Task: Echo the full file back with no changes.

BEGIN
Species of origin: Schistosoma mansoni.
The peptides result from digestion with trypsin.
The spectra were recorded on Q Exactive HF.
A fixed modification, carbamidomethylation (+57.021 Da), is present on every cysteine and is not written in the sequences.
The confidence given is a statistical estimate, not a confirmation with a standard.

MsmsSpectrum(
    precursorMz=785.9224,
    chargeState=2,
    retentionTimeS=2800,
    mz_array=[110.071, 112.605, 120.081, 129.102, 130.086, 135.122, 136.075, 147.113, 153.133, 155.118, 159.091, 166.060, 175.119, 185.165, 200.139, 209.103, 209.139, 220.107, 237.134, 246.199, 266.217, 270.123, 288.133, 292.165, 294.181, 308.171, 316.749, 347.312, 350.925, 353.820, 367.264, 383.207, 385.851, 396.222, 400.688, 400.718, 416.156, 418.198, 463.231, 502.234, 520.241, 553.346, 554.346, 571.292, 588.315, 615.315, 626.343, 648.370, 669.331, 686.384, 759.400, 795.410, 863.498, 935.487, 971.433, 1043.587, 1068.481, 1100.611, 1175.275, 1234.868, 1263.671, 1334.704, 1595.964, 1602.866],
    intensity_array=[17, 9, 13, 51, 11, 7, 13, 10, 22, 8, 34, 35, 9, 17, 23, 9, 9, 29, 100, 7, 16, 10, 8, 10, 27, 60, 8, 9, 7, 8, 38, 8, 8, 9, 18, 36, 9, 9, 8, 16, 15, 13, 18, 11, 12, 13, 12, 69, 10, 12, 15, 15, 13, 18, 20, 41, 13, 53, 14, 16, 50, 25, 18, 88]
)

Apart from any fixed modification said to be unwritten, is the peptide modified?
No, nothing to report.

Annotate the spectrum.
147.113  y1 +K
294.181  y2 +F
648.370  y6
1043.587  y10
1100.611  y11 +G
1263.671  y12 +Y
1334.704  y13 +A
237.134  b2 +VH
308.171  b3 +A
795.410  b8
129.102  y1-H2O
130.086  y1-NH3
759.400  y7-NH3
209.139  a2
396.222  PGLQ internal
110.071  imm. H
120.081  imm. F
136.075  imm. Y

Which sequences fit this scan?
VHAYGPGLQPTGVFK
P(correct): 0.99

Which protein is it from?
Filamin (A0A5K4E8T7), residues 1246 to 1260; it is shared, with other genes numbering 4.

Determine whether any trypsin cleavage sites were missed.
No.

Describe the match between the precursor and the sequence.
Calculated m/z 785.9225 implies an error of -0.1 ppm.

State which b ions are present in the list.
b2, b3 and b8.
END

Species of origin: Schistosoma mansoni.
The peptides result from digestion with trypsin.
The spectra were recorded on Q Exactive HF.
A fixed modification, carbamidomethylation (+57.021 Da), is present on every cysteine and is not written in the sequences.
The confidence given is a statistical estimate, not a confirmation with a standard.

MsmsSpectrum(
    precursorMz=785.9224,
    chargeState=2,
    retentionTimeS=2800,
    mz_array=[110.071, 112.605, 120.081, 129.102, 130.086, 135.122, 136.075, 147.113, 153.133, 155.118, 159.091, 166.060, 175.119, 185.165, 200.139, 209.103, 209.139, 220.107, 237.134, 246.199, 266.217, 270.123, 288.133, 292.165, 294.181, 308.171, 316.749, 347.312, 350.925, 353.820, 367.264, 383.207, 385.851, 396.222, 400.688, 400.718, 416.156, 418.198, 463.231, 502.234, 520.241, 553.346, 554.346, 571.292, 588.315, 615.315, 626.343, 648.370, 669.331, 686.384, 759.400, 795.410, 863.498, 935.487, 971.433, 1043.587, 1068.481, 1100.611, 1175.275, 1234.868, 1263.671, 1334.704, 1595.964, 1602.866],
    intensity_array=[17, 9, 13, 51, 11, 7, 13, 10, 22, 8, 34, 35, 9, 17, 23, 9, 9, 29, 100, 7, 16, 10, 8, 10, 27, 60, 8, 9, 7, 8, 38, 8, 8, 9, 18, 36, 9, 9, 8, 16, 15, 13, 18, 11, 12, 13, 12, 69, 10, 12, 15, 15, 13, 18, 20, 41, 13, 53, 14, 16, 50, 25, 18, 88]
)

Apart from any fixed modification said to be unwritten, is the peptide modified?
No, nothing to report.

Annotate the spectrum.
147.113  y1 +K
294.181  y2 +F
648.370  y6
1043.587  y10
1100.611  y11 +G
1263.671  y12 +Y
1334.704  y13 +A
237.134  b2 +VH
308.171  b3 +A
795.410  b8
129.102  y1-H2O
130.086  y1-NH3
759.400  y7-NH3
209.139  a2
396.222  PGLQ internal
110.071  imm. H
120.081  imm. F
136.075  imm. Y

Which sequences fit this scan?
VHAYGPGLQPTGVFK
P(correct): 0.99

Which protein is it from?
Filamin (A0A5K4E8T7), residues 1246 to 1260; it is shared, with other genes numbering 4.

Determine whether any trypsin cleavage sites were missed.
No.

Describe the match between the precursor and the sequence.
Calculated m/z 785.9225 implies an error of -0.1 ppm.

State which b ions are present in the list.
b2, b3 and b8.